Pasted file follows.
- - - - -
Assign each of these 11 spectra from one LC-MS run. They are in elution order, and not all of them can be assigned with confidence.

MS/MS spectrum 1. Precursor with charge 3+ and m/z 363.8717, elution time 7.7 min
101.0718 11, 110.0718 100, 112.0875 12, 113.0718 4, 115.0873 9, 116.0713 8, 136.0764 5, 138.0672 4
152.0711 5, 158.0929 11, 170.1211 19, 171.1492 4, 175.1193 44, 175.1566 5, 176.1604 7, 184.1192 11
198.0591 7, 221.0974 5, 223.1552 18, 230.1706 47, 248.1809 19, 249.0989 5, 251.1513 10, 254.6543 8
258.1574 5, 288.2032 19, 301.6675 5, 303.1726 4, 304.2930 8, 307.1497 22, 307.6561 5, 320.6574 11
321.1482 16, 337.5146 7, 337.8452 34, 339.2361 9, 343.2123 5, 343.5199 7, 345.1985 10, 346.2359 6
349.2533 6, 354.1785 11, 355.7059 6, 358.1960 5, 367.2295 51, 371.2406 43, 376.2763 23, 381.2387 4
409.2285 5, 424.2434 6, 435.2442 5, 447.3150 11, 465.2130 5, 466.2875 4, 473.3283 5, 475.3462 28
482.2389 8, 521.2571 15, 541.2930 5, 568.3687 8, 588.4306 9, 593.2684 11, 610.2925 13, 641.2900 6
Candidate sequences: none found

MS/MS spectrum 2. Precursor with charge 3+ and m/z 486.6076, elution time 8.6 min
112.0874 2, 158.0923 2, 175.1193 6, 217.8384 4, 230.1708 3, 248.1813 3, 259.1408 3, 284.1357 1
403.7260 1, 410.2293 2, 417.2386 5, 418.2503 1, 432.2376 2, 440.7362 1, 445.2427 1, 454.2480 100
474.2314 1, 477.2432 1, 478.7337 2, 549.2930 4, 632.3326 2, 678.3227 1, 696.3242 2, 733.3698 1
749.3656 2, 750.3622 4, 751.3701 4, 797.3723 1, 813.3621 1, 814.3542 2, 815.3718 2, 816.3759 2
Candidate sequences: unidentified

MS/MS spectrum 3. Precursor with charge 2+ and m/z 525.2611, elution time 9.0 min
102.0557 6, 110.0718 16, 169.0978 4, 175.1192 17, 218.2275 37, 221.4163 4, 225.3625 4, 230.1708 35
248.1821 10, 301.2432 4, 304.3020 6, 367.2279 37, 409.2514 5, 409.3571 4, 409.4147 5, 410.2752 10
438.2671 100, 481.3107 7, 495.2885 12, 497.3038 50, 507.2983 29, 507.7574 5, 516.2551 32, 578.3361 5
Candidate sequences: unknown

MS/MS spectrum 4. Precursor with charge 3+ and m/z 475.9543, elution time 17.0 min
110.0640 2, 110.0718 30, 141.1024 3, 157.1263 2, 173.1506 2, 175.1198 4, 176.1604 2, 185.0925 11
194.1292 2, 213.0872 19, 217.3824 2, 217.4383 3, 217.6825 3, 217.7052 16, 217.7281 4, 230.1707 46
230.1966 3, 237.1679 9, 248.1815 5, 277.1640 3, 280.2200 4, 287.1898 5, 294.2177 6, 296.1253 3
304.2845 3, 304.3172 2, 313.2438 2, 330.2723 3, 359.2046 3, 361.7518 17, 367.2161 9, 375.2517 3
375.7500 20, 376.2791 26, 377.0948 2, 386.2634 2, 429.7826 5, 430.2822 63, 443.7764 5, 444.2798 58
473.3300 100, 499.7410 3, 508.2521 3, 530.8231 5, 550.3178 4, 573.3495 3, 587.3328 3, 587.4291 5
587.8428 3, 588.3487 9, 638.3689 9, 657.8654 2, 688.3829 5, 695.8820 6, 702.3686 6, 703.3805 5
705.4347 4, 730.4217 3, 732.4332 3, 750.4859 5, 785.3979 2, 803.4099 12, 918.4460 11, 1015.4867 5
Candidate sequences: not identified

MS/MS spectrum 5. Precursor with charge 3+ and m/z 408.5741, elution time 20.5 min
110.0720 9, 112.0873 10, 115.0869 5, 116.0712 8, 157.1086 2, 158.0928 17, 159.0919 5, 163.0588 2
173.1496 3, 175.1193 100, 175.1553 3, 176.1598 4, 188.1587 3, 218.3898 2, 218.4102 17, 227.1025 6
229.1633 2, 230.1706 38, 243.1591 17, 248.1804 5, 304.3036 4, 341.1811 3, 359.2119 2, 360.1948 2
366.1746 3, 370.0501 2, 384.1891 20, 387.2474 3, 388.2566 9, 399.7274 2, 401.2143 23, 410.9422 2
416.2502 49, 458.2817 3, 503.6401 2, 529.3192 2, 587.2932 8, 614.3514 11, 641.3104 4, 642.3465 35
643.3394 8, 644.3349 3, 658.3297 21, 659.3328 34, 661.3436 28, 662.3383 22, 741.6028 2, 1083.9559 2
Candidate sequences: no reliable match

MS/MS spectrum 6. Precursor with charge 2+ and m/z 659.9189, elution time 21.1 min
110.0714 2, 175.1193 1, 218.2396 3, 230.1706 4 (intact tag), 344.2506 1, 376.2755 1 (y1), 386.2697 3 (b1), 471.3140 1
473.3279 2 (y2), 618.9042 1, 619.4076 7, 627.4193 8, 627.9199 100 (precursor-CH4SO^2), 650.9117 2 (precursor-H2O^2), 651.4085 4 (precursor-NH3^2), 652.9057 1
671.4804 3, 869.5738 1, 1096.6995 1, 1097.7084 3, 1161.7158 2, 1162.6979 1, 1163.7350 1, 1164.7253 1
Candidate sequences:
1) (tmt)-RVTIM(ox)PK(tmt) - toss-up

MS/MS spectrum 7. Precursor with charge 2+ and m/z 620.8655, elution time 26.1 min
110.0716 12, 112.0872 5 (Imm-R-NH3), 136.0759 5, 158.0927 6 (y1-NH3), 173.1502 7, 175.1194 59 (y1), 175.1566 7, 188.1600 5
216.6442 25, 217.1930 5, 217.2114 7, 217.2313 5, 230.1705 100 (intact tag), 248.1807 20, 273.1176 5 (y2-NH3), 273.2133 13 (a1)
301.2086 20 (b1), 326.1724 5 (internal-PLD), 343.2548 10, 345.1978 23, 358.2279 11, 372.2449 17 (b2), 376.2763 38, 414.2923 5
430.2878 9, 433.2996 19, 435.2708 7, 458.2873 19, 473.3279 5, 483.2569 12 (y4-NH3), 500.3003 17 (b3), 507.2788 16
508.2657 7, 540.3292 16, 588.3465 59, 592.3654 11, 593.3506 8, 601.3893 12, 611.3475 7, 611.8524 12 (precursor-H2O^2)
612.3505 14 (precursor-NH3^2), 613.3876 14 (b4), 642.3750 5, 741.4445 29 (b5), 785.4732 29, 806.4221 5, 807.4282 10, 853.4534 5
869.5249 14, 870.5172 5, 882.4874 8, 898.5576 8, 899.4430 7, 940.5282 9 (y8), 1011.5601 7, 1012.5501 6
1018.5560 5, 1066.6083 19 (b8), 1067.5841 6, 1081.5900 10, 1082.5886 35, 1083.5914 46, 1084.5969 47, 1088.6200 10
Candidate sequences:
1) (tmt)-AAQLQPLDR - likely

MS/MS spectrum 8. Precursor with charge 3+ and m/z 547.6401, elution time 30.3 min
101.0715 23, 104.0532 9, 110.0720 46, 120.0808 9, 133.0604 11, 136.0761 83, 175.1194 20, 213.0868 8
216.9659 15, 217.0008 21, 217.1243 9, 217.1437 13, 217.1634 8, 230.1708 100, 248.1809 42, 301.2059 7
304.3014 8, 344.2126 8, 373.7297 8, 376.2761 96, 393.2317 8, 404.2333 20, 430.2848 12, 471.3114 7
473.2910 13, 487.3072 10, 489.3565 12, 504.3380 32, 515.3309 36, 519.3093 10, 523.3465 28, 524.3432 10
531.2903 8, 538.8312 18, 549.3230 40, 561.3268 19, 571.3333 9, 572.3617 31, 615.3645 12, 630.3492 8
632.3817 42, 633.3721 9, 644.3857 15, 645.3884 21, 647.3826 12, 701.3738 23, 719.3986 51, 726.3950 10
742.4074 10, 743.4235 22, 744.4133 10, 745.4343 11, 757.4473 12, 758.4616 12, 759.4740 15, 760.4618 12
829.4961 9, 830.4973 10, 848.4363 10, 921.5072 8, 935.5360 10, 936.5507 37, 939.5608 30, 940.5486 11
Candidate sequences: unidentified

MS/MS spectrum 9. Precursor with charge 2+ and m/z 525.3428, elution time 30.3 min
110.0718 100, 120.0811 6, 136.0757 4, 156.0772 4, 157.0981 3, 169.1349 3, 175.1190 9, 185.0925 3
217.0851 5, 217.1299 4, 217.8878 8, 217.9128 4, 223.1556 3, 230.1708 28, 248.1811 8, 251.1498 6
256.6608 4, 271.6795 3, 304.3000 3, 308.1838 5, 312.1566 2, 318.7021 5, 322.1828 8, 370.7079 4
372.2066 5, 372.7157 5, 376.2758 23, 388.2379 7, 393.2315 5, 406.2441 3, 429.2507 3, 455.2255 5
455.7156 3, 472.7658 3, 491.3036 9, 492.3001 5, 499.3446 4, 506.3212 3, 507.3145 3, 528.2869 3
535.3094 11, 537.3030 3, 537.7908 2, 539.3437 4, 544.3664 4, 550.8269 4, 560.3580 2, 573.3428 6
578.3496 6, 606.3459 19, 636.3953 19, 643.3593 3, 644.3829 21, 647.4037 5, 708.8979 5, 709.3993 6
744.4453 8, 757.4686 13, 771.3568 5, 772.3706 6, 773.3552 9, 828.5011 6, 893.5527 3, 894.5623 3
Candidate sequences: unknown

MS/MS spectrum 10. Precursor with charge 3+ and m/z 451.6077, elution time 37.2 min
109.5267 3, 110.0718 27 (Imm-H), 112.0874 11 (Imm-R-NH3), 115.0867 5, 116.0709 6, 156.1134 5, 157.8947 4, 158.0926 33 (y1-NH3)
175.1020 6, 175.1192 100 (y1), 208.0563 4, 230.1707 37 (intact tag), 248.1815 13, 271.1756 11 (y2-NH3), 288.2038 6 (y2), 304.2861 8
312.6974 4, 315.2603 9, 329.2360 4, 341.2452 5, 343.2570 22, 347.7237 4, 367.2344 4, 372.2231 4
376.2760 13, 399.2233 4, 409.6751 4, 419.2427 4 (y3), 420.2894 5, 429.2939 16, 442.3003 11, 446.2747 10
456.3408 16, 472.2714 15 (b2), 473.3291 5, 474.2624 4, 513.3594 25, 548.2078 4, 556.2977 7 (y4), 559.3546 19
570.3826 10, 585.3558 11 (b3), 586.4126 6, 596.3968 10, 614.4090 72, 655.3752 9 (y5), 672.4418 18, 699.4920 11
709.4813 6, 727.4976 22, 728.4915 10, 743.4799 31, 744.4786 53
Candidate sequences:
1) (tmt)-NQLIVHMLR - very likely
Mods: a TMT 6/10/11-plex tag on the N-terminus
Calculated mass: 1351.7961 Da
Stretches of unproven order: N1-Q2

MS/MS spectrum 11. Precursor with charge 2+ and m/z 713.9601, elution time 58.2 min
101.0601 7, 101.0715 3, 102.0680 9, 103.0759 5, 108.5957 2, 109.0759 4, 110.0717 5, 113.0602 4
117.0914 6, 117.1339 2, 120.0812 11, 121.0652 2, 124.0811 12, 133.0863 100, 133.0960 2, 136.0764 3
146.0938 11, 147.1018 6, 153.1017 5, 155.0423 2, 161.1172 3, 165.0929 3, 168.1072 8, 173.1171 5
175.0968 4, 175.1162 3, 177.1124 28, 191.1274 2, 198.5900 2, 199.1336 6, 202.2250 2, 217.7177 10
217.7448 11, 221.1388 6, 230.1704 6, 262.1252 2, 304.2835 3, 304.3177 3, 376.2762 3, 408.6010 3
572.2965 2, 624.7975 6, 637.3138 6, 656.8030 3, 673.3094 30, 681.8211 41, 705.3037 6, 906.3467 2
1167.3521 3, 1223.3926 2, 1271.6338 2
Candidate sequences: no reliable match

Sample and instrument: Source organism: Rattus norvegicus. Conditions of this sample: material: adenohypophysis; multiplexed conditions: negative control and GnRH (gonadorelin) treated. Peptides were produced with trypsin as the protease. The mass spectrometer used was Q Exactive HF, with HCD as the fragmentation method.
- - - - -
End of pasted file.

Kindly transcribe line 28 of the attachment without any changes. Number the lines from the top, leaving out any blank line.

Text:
375.7500 20, 376.2791 26, 377.0948 2, 386.2634 2, 429.7826 5, 430.2822 63, 443.7764 5, 444.2798 58